Stress Test

Last week, after 15 months of heart tests,  I was finally given a thumbs-up.  Everything is fine.

The fact that doctors thought there was something wrong with my heart was an enigma. In November 2017, days before I was running Nationals cross-country, an 8k distance, I was scheduled for a routine asthma test at the hospital.  During one of the baseline tests, the respirologist stopped the test.  “We can’t do it,” she said.  “Your heart rate isn’t normal.”

I was completely dumbfounded.  How was that even possible?  At that point in 2017, I had logged almost 2000 miles for the year and I was racing fast enough to call myself a competitive runner.

Cross Country Nationals 2017

How could I possibly have something wrong with my heart?  But during the baseline test, my heart rate dropped (spiked down, as she said) so that it was dangerous to proceed with the test.  After answering what felt like a gazillion questions (Do you smoke?  Do you drink?  Do you workout?  What do you do for exercise? and so on) and meeting with a cardiologist, they decided that it was safe for me to continue the asthma test.  “It’s okay.  There is a cardiologist next door if something goes wrong.”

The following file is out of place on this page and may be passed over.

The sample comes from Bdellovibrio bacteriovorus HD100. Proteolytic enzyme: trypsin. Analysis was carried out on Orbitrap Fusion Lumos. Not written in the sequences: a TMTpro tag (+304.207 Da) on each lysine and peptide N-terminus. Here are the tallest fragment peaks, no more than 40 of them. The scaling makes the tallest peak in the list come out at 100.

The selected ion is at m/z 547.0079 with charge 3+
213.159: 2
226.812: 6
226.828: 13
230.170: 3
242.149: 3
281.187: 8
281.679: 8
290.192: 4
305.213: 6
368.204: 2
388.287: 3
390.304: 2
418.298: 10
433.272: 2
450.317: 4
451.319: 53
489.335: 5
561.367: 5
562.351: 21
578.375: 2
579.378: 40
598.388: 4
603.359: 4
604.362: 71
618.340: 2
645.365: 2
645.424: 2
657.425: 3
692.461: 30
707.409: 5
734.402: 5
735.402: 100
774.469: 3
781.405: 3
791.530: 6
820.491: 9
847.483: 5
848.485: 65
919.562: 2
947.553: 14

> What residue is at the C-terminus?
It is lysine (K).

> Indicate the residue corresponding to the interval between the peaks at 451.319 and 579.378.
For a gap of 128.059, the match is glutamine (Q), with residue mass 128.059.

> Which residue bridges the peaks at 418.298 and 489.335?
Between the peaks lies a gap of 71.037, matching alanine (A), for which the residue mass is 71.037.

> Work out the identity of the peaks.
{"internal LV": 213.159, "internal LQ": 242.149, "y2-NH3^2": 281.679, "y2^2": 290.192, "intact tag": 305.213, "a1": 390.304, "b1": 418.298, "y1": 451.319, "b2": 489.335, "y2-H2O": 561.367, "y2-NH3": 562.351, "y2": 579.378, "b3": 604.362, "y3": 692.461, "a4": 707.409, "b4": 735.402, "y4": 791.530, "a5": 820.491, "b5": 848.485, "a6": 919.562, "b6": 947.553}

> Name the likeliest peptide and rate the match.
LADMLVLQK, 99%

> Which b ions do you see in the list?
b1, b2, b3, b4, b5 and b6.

Over the next 6 months, I had bloodwork, an echocardiogram, and an ultrasound of my heart.  In simplest words, results showed that my outtake valve is thinner than my intake valve; the valves, by the way, are only 1mm thick, which I find absolutely remarkable.  So running is good for me, but it meant that I needed to be monitored.

This past fall, at another asthma appointment with my respirologist, she asked whether I had been showing any symptoms?  “Of what?” I asked.  “I really don’t know what I am looking for.”  My waking up and gasping for air in the middle of the night could be asthma-related, or it could be a symptom of a heart problem.  So could the dizziness that I sometimes have during the day (which is likely attributed to a low heart rate).   My doctor wanted to “cross the t’s and dot the i’s) so she referred me to a cardiologist. Continue reading “Stress Test”

Do I Laugh or Cry?

“There is value in learning to accept gracefully those things that cannot be changed.”

This were the first words that I read in my son’s psychology text on the weekend.  He had rushed off to work and left his book on the kitchen table, open to a section on anger and frustration.  Being a psych major, I couldn’t help but look at what he was studying and, somewhat appropriately, these words jumped out at me.

The past few months have been a test of my mental strength.  How much frustration and disappointment of being injured (July), re-injured (October) and learning that it was way worse than anyone originally thought (January) can I handle?  I like to think of myself as a positive person, one who looks for an upside, thinks happy thoughts and believes that “things happen for a reason.” The upside of my hamstring tear is it has given me more time at home with my 13 year old and let me watch him grow as a student, an athlete, and a person.  But I am now in my sixth month of healing, almost 3 seasons later, and while I have accepted my injury, my frustration is still there.